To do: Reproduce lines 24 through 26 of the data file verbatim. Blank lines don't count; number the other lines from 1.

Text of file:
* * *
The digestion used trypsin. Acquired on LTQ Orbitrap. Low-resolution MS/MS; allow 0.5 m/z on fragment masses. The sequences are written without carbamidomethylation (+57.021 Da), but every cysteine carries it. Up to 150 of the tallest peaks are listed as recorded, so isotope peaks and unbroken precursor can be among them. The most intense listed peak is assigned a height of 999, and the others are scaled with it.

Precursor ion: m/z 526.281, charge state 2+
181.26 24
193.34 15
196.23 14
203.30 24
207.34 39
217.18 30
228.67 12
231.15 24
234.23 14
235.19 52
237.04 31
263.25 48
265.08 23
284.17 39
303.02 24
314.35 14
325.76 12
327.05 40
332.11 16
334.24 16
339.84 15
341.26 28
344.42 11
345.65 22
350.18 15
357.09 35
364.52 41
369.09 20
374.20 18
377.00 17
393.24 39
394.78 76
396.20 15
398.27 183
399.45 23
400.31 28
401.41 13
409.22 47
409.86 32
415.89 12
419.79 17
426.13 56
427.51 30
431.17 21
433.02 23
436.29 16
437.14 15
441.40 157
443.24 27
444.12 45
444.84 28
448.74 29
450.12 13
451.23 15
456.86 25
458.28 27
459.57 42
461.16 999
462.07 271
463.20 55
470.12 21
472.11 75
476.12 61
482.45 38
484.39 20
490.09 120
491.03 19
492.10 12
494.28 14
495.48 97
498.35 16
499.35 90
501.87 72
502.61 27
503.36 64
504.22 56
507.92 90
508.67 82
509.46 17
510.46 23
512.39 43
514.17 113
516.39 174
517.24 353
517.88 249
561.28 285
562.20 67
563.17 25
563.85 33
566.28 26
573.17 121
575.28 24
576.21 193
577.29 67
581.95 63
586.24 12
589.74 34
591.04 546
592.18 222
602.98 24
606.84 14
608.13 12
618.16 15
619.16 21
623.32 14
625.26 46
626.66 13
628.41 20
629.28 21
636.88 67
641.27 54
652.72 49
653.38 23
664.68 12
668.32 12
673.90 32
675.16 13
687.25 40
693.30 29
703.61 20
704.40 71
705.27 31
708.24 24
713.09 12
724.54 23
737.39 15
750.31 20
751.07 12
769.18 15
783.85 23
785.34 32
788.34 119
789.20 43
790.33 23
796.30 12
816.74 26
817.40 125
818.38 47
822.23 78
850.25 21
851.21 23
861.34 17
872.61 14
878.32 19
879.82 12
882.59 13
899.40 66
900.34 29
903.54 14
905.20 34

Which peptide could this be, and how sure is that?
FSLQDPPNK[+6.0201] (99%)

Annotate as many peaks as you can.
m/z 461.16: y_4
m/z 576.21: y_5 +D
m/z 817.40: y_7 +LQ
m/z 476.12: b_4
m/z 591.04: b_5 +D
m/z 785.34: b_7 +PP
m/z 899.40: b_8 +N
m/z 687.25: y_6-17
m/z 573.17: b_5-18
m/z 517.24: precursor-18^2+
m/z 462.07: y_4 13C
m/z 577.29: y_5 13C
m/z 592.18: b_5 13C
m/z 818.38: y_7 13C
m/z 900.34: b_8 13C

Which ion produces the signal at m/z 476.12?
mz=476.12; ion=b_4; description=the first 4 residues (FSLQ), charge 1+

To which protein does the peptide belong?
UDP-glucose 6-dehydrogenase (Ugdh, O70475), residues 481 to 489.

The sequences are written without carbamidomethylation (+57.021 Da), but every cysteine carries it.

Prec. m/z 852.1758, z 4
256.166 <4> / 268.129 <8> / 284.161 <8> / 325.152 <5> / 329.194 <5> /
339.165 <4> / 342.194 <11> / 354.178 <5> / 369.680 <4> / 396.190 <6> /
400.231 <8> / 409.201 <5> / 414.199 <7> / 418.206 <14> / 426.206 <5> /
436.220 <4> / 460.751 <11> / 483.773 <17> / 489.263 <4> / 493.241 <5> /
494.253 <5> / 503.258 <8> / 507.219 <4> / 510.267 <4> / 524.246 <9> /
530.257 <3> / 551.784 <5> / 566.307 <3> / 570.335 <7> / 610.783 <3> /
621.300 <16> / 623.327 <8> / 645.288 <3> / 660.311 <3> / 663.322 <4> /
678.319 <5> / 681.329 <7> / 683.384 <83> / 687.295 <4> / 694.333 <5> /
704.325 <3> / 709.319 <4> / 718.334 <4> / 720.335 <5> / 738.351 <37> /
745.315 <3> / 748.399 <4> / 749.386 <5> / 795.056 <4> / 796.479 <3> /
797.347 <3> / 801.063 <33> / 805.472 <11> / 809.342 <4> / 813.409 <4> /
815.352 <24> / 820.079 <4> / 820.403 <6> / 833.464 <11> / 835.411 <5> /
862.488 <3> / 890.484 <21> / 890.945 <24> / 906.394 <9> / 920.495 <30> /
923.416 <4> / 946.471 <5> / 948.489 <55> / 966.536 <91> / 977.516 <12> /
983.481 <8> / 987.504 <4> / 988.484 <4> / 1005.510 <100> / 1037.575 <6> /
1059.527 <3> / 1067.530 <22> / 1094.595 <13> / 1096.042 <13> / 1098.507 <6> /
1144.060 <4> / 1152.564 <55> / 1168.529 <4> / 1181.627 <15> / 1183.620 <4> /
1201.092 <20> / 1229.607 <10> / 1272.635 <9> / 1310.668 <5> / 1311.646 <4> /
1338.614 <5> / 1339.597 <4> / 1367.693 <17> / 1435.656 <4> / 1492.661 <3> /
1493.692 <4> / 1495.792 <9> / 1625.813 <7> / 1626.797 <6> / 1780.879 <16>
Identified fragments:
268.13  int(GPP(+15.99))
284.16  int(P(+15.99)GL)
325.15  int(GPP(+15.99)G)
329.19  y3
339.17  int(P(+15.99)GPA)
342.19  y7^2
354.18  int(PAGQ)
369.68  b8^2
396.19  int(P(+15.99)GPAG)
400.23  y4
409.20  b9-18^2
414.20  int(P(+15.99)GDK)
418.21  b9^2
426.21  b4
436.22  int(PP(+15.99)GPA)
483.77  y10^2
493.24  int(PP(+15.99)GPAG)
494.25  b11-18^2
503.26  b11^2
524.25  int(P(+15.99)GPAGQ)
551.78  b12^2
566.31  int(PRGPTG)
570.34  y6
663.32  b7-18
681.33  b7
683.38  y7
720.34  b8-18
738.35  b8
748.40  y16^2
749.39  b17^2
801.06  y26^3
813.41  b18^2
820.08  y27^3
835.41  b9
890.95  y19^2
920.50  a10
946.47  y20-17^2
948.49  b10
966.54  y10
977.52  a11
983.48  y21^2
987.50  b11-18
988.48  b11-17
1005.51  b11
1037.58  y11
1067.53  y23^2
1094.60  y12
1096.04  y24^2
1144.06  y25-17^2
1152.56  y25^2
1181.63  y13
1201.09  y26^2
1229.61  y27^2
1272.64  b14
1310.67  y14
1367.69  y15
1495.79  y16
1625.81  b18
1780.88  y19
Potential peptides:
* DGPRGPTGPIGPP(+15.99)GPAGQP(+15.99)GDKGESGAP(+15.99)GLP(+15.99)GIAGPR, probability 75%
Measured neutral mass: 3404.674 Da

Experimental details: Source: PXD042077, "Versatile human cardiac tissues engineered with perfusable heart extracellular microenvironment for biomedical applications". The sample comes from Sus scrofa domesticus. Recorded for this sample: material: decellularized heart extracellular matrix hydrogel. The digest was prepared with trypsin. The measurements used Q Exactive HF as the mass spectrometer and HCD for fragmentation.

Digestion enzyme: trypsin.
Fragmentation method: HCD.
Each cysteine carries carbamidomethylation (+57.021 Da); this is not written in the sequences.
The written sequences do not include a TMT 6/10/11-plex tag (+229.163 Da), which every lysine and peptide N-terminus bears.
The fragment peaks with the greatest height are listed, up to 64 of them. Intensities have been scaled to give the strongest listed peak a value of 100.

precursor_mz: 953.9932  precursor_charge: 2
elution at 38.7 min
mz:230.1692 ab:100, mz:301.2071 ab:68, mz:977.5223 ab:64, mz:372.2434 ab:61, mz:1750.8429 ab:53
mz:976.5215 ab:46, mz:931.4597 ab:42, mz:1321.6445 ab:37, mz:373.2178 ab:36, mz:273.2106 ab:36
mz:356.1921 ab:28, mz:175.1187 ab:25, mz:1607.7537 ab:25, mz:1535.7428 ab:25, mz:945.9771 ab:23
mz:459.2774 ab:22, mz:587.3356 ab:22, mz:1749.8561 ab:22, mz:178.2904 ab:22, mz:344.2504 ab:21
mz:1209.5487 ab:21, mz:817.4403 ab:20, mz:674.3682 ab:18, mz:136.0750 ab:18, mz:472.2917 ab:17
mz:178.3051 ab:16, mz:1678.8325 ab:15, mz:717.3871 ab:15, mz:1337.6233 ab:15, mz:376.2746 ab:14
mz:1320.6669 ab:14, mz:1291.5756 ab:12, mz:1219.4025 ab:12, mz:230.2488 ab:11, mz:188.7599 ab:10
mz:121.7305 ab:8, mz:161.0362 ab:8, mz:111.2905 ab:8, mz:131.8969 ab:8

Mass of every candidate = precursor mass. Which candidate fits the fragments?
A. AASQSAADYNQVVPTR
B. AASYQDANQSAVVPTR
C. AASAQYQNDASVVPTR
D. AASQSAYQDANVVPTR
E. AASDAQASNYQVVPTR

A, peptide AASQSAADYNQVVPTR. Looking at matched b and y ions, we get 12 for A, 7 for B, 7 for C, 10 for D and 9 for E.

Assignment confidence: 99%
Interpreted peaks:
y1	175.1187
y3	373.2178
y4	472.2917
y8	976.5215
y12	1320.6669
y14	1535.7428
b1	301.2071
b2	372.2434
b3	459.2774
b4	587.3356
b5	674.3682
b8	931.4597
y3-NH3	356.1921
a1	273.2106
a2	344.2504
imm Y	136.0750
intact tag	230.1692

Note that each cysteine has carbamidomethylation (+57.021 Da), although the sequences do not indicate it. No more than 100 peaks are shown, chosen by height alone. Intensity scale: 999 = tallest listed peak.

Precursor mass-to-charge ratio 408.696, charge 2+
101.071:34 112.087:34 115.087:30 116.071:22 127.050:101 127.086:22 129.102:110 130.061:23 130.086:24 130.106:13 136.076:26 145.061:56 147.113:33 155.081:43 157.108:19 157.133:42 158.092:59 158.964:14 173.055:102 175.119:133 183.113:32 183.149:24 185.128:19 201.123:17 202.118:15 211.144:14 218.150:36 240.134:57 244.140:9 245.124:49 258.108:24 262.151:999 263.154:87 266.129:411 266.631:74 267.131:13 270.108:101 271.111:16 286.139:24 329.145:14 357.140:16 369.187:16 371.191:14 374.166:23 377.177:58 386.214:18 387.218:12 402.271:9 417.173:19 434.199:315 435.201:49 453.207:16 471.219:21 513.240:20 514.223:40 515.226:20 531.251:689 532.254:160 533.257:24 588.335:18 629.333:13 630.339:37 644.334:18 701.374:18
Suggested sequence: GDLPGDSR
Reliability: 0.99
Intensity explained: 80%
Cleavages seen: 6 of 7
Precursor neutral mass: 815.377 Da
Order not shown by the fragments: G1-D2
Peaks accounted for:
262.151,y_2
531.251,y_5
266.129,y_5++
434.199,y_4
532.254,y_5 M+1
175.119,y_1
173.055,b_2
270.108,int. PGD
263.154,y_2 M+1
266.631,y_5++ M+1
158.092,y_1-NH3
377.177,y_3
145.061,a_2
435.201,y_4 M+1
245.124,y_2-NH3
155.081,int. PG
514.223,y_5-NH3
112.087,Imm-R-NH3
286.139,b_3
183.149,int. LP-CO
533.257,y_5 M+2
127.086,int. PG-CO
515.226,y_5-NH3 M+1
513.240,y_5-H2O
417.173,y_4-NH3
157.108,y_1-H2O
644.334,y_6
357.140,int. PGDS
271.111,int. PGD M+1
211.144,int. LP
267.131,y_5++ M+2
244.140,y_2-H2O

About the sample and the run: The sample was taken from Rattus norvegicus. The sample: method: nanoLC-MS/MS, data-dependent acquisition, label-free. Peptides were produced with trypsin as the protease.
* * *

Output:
341.26 28
344.42 11
345.65 22